In general, the cluster of earthquakes consists of mainshocks, foreshocks, and aftershocks, with only mainshocks directly reflecting the seismotectonic activities. Therefore, it is necessary to filter out only the mainshocks and eliminate the foreshocks and aftershocks using the seismicity declustering algorithm proposed by Gardner and Knopoff (1974). From Fig. 2a, the red lines in both time and distance distributions in Fig. 2a are used to distinguish between dependent and independent earthquakes with mainshock being above the red lines and foreshock or aftershock being below the red lines (see more detail in the supplementary information). Based on the result, 559 clusters were identified from 4,562 earthquakes with 1,477 events as the mainshocks (Fig. 2a). After declustering, the trend line of the cumulative number seems to be straighter than the previous step seen on line 2 in Fig. 2b.

After that, the Genetic Network Analysis System (GENAS) algorithm (Habermann 1983), operated in the ZMAP software (Wiemer 2001), was used to exclude man-made changes that could affect the seismicity variation (Wyss 1991; Zuniga and Wiemer 1999). This reveals that the dataset with M_{w} ≥ 3.6 events reporting in 1980–2021 did not include significant artifacts, as shown in line 3 in Fig. 2b, which shows that the cumulative number of earthquakes approaches the straight line as the completeness data processes. Finally, the completeness earthquake dataset consists of 736 mainshocks of magnitude range of 3.6 ≤ M_{w} ≤ 7.0 with depths of 0–50 km from 1980 to 2021 (Fig. 1). These datasets were used in the PI investigation.

In addition, the magnitude of completeness (Mc) of the FMD plot was selected at 4.2 (Fig. 2c), following the entire-magnitude range assumption (Woessner and Wiemer 2005). This Mc is necessary to determine the magnitude of the target earthquake for the PI investigation in the next section.

## Retrospective investigation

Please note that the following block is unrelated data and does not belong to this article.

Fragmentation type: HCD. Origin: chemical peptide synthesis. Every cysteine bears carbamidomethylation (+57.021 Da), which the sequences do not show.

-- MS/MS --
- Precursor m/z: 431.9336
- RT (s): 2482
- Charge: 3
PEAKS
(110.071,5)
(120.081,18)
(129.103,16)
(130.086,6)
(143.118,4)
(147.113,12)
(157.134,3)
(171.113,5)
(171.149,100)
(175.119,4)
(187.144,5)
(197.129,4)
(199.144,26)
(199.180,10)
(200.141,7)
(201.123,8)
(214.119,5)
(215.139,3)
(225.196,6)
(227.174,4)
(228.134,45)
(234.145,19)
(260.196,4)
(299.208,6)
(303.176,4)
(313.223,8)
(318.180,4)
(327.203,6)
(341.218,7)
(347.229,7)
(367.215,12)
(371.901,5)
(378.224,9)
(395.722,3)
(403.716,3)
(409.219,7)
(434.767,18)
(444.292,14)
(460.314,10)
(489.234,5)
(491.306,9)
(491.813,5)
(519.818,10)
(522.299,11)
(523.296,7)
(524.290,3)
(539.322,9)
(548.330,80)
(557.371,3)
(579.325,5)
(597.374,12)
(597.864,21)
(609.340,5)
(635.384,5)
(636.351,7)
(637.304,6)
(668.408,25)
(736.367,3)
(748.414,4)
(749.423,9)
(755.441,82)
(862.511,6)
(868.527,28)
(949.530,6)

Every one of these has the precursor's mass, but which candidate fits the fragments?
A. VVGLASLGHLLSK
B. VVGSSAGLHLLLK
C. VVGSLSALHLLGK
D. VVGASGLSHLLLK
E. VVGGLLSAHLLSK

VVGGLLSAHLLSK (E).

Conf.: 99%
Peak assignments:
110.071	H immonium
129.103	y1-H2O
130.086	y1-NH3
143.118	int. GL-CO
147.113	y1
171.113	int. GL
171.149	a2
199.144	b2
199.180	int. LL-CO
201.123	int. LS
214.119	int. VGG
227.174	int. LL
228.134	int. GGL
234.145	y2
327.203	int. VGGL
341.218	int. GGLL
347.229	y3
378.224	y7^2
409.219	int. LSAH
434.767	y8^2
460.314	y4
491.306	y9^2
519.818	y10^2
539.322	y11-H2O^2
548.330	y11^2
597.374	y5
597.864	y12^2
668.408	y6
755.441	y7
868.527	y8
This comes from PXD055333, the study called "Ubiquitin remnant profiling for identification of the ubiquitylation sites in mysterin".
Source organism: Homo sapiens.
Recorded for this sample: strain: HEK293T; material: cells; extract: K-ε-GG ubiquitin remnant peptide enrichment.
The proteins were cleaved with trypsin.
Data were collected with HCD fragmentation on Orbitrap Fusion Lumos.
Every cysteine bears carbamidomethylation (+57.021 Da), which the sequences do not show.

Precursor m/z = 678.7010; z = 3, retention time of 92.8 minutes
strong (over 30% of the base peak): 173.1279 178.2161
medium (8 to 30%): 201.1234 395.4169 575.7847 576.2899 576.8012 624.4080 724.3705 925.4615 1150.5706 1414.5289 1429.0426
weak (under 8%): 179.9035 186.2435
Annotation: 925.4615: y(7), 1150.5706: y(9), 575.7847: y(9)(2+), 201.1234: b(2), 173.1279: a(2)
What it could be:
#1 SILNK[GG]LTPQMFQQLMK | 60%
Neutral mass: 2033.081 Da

As mentioned above in the PI algorithm section, it is necessary to choose the most suitable parameters for a specific area to achieve efficiency and accuracy in the PI anomalies related to a hazardous earthquake. The parameters for the PI algorithm include: (i) the time parameters (t_{0}, t_{b}, t_{1}, t_{2}); (ii) space parameters of the scale of boxes in the study area; and (iii) Mc related to the magnitude of the earthquake that will occur during the forecast time interval. For selecting proper parameters, previous studies are used as guidelines for choosing PI parameters as follows. Holliday et al. (2005) used the change time and the forecast time intervals to be both 10 years to forecast target earthquake M ≥ 5.0 in southern California and central Japan within box size as 0.1° × 0.1° while forecast target earthquake M ≥ 7.0 for worldwide within box size as 1° × 1° by PI method. Chen et al. (2005) applied the PI method to investigate the variations in seismicity pattern changes before the 1999 Chi-Chi, Taiwan, earthquake by selecting the change time interval around 6 years. For large earthquake forecasting in Japan, Nanjo et al. (2006) used the change time interval to be equal to the forecast time interval (10 years) to forecast earthquake event M ≥ 5.0 (Mc = 3.0) by selecting the box size as 0.1° × 0.1° (11 km.). For the retrospective test for the Wenchuan Earthquake, Sichuan-Yunnan region, Jiang and Wu (2010) adapted the variation parameter and then selected the change time and the forecast time intervals to be 5 years within grid size as 0.2° for forecasting target earthquake M ≥ 5.0 (Mc = 3.0). To study the precursory migration of anomalous seismic activity of the 2011 Tohoku earthquake by the PI method, Kawamura et al. (2013) used a grid size of 0.25° × 0.25° and a minimum Mc of 4.0 related to the forecast target magnitude earthquake (≥ 5.0). For the time intervals, 8 years (1 January 2000–1 January 2008) was chosen for the change time while the forecast time was chosen only to cover the time of the case study (11 March 2011). In addition to previous works that specify the parameters for PI analysis, there are also previous works that vary variables to find the most appropriate parameters. Zhang et al. (2013) studied the predictability of the PI method by testing with the M-8.0 Wenchuan and M-7.3 Yutian, varying both of the time intervals (1–10 years) and the grid size (1° × 1° and 2° × 2°). To obtain the suitable parameters, the relative operating characteristics (ROC) diagram and R score are used to verify. These results from the verification test show that the grid size of 2° × 2° and the forecast time interval of 8 years are the best parameters in this area.